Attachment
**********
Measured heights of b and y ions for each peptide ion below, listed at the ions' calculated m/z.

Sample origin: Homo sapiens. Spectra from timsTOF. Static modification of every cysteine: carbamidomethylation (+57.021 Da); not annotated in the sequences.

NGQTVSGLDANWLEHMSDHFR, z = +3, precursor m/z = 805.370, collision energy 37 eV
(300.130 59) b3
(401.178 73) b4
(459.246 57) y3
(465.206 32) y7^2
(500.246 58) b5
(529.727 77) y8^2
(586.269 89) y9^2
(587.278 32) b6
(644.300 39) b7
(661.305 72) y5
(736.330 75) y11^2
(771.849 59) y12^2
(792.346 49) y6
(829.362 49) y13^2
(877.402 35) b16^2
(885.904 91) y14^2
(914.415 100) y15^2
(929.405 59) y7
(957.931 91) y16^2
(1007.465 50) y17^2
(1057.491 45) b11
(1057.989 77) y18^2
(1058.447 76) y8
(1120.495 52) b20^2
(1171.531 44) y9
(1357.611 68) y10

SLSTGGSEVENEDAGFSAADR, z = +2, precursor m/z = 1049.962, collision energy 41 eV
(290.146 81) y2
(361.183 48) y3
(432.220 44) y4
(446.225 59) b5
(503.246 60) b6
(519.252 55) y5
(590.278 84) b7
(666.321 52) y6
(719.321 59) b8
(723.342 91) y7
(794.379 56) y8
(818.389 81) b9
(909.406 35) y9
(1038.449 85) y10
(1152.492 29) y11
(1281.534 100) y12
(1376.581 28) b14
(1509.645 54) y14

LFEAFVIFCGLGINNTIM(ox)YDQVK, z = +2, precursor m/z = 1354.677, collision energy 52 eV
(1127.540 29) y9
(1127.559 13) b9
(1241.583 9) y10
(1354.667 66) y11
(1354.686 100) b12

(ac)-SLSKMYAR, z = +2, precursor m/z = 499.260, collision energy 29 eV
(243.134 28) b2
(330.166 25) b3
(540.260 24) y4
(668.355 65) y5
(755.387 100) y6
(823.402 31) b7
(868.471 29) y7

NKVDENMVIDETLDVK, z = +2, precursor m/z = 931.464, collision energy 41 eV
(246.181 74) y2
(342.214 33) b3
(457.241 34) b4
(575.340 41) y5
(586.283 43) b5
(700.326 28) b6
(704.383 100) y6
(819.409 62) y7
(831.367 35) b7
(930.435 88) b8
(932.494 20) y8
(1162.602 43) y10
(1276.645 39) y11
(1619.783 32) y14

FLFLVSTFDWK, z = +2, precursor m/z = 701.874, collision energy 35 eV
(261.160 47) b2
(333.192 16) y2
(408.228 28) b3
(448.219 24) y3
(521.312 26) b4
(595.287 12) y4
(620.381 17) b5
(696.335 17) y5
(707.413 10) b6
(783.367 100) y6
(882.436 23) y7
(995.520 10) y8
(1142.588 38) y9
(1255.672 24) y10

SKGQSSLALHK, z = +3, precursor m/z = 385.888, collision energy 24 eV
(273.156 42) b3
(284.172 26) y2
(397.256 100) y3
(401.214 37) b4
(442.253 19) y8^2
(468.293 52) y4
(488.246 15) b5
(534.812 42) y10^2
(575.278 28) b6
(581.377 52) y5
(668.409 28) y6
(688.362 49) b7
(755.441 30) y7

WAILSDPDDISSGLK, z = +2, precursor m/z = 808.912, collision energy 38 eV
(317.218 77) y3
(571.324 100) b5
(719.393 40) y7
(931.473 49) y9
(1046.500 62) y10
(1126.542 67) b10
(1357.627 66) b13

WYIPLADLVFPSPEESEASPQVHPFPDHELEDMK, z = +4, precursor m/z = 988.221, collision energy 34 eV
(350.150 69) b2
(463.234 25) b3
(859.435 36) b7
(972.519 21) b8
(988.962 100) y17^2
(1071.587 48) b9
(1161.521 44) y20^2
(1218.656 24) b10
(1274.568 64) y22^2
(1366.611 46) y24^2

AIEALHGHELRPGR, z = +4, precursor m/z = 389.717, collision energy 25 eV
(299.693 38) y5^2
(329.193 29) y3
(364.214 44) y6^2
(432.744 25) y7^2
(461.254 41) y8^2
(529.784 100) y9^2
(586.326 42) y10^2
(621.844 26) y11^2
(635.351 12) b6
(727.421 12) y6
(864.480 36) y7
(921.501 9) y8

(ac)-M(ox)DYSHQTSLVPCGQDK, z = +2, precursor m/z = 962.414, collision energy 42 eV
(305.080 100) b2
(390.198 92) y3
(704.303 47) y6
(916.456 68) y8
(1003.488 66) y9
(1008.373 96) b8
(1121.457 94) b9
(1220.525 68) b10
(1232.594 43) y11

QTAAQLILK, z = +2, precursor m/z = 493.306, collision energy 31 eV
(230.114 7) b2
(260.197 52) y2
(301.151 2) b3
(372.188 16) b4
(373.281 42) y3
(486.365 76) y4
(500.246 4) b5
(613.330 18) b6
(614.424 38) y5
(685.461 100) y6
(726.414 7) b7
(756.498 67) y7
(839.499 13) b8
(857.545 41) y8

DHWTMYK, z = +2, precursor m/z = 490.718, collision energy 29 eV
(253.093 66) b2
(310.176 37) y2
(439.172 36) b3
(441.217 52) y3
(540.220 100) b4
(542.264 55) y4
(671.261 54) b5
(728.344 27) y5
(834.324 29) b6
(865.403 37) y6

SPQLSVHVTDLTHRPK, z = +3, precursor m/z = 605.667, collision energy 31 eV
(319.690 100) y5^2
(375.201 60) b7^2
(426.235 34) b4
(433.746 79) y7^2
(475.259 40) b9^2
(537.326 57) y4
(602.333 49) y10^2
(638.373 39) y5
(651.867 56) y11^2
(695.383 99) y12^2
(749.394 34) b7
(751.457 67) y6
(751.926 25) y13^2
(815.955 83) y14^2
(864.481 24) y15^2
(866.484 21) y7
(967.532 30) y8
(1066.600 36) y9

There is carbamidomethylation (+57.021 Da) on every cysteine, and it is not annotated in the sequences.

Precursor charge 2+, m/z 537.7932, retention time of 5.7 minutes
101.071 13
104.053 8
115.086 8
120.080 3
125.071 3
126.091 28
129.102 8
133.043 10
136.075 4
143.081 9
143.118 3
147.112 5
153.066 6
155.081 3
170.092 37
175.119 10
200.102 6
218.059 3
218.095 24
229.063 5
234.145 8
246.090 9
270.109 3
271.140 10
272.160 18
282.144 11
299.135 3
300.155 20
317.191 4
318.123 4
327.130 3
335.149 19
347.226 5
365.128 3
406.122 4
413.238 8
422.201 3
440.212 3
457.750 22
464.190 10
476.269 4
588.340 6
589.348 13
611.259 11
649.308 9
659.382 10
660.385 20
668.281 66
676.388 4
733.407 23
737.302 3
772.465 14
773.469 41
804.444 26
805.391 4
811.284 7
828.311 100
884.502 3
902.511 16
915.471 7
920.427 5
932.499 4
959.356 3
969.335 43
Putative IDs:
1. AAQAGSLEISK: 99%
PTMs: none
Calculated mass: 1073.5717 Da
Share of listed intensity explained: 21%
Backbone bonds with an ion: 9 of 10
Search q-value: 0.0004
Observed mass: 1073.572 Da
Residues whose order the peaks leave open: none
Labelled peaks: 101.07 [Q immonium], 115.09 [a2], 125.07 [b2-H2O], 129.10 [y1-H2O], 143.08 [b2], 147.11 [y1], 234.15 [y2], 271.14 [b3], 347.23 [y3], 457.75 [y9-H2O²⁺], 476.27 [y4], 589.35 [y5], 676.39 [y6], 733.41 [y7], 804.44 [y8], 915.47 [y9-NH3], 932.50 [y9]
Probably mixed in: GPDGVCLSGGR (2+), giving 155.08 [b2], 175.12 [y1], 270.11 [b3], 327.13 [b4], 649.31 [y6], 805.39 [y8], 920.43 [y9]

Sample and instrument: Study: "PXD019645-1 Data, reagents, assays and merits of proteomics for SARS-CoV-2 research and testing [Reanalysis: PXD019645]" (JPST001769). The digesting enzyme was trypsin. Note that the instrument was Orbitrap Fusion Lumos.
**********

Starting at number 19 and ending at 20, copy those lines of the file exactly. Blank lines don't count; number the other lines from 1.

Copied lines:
(885.904 91) y14^2
(914.415 100) y15^2